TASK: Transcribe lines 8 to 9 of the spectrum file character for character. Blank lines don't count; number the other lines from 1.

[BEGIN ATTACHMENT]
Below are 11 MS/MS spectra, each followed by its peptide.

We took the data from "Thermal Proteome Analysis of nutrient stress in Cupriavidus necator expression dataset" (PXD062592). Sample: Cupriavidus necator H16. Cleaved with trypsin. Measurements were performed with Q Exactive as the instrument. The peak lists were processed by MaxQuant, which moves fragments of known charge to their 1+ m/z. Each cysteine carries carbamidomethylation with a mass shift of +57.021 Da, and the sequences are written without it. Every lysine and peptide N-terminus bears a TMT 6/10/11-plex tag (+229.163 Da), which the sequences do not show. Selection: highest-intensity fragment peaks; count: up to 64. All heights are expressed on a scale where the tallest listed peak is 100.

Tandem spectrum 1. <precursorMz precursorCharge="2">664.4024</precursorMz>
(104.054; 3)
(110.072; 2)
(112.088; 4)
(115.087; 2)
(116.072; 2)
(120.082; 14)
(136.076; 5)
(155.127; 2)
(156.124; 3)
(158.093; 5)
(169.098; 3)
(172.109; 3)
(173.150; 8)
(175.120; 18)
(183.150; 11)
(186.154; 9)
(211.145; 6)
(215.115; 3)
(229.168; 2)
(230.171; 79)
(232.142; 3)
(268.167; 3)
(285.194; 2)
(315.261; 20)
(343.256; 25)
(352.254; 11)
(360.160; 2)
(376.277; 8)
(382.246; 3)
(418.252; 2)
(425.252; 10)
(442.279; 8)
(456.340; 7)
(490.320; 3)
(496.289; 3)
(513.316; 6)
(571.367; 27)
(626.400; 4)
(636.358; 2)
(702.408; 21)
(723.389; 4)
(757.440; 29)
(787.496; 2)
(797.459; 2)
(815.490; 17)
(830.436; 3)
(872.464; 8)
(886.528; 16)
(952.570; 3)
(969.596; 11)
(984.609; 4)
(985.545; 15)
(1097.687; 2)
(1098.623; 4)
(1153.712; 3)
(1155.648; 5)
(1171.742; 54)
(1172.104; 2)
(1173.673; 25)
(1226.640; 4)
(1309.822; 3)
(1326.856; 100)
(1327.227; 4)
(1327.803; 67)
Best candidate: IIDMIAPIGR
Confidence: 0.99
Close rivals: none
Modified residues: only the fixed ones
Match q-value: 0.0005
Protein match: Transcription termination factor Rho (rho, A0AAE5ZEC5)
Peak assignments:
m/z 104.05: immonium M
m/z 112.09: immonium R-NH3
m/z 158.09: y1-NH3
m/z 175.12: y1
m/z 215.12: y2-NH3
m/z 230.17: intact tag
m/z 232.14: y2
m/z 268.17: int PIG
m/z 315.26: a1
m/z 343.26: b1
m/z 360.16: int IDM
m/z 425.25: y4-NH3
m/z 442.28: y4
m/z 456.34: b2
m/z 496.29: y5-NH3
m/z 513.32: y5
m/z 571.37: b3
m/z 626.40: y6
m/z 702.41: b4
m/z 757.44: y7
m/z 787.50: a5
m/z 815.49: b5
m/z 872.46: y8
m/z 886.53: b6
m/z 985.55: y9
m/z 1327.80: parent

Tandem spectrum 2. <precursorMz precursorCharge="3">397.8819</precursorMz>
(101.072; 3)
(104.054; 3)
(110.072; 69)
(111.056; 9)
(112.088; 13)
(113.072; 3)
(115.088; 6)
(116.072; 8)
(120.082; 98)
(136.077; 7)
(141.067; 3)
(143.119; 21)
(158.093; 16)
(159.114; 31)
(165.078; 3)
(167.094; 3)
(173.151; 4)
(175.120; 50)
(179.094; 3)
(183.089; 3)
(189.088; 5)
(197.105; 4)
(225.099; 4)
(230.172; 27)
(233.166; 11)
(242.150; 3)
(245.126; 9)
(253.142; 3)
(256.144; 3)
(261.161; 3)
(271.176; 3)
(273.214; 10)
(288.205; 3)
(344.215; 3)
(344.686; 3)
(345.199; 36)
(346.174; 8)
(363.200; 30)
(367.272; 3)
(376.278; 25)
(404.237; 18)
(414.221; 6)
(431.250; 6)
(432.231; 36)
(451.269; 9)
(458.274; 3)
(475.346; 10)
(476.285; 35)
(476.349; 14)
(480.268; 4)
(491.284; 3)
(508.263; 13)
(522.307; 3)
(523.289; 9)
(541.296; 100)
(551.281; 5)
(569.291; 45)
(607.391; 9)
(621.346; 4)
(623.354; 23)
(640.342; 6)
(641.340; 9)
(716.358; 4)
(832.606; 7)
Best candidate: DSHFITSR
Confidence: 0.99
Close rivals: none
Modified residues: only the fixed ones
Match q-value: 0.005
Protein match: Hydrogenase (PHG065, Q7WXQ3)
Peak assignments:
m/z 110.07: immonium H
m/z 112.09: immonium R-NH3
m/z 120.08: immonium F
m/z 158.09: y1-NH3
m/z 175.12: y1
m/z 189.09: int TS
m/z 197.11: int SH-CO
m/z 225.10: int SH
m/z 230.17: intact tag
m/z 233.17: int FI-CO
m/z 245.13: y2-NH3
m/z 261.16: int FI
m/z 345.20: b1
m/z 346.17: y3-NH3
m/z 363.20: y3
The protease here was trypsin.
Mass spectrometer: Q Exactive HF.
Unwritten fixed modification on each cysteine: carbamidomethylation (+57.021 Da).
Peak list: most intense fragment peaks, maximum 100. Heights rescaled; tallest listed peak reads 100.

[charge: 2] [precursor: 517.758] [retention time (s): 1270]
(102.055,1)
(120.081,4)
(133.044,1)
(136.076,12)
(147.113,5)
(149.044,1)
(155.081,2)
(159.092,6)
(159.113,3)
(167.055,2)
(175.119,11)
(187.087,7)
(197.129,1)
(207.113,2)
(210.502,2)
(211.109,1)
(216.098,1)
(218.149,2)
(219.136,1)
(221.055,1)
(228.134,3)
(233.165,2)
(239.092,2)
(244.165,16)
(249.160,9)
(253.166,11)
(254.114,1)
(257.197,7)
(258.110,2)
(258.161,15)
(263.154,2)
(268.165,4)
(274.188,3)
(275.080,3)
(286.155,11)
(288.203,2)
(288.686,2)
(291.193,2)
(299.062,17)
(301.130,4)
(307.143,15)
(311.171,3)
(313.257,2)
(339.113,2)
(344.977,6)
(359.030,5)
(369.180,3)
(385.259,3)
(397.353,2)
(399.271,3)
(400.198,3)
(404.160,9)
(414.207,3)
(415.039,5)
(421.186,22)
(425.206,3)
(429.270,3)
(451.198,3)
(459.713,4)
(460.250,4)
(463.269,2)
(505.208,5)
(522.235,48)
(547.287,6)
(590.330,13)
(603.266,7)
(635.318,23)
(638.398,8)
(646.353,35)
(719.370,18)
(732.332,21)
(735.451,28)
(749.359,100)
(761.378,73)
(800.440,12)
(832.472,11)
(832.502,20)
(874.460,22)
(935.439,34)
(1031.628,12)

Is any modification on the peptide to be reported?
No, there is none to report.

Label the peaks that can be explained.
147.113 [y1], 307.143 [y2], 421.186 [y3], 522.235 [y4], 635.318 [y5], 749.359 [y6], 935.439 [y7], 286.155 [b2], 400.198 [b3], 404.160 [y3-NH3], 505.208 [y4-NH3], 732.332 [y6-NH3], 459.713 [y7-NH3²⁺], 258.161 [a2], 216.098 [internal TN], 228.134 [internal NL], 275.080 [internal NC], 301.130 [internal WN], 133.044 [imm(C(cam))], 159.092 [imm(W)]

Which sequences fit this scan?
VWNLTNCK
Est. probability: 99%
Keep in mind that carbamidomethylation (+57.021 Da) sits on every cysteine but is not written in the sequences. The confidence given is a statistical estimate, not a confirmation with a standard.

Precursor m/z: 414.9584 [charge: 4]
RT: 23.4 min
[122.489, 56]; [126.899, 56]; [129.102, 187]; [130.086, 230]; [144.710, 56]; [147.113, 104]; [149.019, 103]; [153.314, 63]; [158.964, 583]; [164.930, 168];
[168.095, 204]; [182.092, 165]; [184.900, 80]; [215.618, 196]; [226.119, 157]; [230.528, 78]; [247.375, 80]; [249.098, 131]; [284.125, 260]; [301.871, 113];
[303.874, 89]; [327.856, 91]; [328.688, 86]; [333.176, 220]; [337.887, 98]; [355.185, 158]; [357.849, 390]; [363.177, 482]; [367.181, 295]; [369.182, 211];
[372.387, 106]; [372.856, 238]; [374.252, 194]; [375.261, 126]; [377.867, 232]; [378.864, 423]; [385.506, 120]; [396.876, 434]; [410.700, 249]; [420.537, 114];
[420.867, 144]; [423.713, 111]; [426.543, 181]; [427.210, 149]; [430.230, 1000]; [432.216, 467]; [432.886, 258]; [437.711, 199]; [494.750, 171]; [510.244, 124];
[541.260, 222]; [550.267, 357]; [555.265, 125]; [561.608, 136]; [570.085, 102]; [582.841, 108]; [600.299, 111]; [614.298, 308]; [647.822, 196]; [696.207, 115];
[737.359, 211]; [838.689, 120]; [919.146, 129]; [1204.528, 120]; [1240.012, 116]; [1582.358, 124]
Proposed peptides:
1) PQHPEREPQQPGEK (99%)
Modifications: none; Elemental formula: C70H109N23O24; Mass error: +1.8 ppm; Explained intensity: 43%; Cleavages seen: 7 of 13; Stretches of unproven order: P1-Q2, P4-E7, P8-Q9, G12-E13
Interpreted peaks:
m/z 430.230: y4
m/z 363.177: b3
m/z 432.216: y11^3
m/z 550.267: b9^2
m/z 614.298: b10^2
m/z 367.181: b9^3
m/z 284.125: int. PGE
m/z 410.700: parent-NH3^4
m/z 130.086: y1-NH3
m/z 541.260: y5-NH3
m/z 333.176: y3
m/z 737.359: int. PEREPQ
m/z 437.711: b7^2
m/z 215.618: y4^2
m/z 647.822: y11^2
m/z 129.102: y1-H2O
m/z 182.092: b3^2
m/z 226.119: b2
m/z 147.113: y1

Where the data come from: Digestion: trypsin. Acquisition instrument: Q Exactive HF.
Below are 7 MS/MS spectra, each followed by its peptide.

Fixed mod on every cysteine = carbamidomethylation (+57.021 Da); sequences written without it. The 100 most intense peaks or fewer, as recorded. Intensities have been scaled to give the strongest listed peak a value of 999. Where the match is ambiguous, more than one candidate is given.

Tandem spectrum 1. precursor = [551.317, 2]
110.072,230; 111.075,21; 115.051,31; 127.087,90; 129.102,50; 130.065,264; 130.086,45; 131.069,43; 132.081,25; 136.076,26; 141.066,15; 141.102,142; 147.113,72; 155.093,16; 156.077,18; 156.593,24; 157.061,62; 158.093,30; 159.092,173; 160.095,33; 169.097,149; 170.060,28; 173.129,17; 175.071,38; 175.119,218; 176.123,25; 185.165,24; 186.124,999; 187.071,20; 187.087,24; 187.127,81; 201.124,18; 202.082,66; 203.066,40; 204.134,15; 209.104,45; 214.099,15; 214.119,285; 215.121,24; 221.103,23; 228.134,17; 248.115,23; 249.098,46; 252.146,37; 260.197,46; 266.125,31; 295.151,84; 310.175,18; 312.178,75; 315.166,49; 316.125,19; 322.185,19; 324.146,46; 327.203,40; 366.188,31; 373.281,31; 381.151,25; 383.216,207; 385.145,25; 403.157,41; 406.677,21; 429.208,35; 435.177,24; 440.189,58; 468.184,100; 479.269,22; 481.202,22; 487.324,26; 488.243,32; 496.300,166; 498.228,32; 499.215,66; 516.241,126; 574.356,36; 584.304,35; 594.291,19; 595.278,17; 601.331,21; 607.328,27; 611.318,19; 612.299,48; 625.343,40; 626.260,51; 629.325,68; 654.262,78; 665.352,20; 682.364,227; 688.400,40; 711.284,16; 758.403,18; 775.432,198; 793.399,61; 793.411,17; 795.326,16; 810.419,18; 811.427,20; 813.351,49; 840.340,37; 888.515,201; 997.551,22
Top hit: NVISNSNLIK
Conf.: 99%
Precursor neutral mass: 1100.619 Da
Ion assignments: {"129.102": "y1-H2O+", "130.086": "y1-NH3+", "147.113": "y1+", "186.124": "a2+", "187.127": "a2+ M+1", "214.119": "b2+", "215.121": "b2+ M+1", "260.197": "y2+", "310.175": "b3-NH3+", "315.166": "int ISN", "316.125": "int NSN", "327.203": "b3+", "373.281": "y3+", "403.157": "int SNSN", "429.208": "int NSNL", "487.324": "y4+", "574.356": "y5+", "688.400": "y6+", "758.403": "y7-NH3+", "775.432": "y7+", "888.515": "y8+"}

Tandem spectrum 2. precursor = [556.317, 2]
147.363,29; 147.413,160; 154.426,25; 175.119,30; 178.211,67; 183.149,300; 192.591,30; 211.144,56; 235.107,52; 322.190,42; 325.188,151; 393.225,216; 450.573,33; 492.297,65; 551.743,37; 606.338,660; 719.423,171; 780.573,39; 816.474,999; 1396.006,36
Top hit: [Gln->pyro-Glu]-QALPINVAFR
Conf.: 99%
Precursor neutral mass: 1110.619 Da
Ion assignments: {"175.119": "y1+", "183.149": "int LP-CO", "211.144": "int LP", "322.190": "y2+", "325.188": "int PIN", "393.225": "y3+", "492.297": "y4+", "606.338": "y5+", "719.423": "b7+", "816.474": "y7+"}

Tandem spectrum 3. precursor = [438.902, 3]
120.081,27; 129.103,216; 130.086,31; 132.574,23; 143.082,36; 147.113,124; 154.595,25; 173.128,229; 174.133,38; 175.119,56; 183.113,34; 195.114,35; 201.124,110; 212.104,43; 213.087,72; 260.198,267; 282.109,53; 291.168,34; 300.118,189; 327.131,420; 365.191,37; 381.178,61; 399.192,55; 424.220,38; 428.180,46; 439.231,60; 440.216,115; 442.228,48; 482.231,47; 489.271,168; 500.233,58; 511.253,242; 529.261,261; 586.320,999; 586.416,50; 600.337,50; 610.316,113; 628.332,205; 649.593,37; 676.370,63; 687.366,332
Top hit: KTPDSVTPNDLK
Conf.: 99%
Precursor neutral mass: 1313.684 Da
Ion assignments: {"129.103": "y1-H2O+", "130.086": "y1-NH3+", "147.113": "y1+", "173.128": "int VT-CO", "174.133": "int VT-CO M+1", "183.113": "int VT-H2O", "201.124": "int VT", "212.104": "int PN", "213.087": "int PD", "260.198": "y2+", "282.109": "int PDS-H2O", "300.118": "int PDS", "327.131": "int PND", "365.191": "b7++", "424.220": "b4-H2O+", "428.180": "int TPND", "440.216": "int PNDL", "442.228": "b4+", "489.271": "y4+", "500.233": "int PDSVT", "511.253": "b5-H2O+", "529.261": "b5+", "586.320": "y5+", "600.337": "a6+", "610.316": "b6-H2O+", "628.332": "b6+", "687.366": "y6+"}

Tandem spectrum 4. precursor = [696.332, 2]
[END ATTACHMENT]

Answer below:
(116.072; 2)
(120.082; 14)